Epilepsy Facts

  • Epilepsy affects over 3 million Americans of all ages – more than multiple sclerosis, cerebral palsy, muscular dystrophy, and Parkinson’s disease combined. Over 300,000 school children through age 15 have epilepsy. Almost 500 new cases of epilepsy are diagnosed every day in the United States. Epilepsy affects 65,000,000 people worldwide.
  • In two-thirds of patients diagnosed with epilepsy, the cause is unknown.
  • One in twenty-six Americans will develop epilepsy at some point in their lifetime.
  • Epilepsy can develop at any age and can be a result of genetics, stroke, head injury, and many other factors.
  • In over thirty percent of patients, seizures cannot be controlled with treatment. Uncontrolled seizures may lead to brain damage and death. Many more have only partial control of their seizures.
  • The severe epilepsy syndromes of childhood can cause developmental delay and brain damage, leading to a lifetime of dependency and continually accruing costs—both medical and societal.
  • It is estimated that up to 50,000 deaths occur annually in the U.S. from status epilepticus (prolonged seizures), Sudden Unexplained Death in Epilepsy (SUDEP), and other seizure-related causes such as drowning and other accidents—more than die annually from breast cancer!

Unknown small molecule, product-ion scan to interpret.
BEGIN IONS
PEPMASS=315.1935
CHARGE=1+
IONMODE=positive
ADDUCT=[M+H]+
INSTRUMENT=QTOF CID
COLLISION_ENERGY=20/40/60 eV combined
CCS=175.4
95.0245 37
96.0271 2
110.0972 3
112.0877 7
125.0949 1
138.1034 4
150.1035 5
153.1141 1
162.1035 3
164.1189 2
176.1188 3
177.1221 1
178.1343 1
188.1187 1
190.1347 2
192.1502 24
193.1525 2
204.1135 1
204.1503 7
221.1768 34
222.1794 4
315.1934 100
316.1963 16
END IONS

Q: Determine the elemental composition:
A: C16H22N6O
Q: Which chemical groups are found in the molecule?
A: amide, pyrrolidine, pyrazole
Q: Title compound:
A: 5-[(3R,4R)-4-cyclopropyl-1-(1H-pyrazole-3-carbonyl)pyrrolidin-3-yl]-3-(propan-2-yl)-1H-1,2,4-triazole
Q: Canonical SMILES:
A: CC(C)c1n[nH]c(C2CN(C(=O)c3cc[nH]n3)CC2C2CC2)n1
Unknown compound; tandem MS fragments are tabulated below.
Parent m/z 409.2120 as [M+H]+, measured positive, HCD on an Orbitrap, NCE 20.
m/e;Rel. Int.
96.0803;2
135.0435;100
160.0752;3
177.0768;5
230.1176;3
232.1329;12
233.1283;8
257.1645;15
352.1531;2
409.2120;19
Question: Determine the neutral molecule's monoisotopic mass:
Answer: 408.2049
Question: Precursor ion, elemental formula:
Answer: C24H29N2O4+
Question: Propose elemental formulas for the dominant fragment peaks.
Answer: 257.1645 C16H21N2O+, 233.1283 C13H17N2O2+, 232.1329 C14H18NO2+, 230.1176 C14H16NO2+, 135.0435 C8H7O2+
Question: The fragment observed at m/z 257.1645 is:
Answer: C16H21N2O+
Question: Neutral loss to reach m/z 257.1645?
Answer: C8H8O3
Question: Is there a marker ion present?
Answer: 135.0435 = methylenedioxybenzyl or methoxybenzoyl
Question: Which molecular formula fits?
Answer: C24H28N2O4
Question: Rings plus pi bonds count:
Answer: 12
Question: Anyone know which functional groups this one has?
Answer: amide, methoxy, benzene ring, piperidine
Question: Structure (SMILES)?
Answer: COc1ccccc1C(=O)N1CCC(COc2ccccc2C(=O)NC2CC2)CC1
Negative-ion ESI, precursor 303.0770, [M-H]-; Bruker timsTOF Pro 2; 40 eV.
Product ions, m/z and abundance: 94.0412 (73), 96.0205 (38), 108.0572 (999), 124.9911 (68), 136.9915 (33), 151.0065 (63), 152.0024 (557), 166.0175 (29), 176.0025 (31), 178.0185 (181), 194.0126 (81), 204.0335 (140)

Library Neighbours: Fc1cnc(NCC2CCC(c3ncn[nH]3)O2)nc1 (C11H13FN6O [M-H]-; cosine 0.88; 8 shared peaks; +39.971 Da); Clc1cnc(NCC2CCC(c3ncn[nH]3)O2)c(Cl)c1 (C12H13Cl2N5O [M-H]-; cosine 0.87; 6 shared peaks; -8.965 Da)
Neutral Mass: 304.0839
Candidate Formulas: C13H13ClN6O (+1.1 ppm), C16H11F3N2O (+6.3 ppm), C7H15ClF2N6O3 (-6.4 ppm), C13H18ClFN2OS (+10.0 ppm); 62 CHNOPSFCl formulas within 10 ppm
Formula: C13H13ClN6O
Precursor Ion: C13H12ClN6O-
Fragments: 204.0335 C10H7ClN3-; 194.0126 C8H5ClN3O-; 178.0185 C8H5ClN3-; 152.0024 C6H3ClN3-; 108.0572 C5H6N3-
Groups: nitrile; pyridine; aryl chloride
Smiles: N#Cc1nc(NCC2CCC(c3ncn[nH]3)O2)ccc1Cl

• The mortality rate among people with epilepsy is two to three times higher than the general population and the risk of sudden death is twenty-four times greater.
  • Recurring seizures are also a burden for those living with brain tumors and other disorders such as cerebral palsy, mental retardation, autism, Alzheimer’s disease, stroke, multiple sclerosis, tuberous sclerosis, and a variety of genetic syndromes.
  • There is a strong association between epilepsy and depression: more than one of every three persons with epilepsy will also be affected by depression, and people with a history of depression have a higher risk of developing epilepsy.
  • Historically, epilepsy research has been grossly under-funded. Federal dollars spent on research pale in comparison to those spent on other diseases, many of which affect fewer people than epilepsy.
  • For many soldiers suffering traumatic brain injury on the battlefield, epilepsy will be a long-term consequence. 


  1. hi
    my 2 year old daughter was just diagnosed with epilepsy 2 months ago. it started last january(2011) she had 2 seizures(grand mal) within like 5 hours of each other. the doctors did an EEG and said it was normal. the next seizures weren't until this february(2012) and the same thing happened, 2 seizures within hours of each other. the doc put her on Dilantin, they also did an EEG and MRI on her and the tests came back normal. I am so confused as to why this is happening. Anyway, i wanted to tell you that i read your posts and i hope they are able to help your boy. I did an Epilepsy walk this past Sunday and donated in hopes that they will find a cure.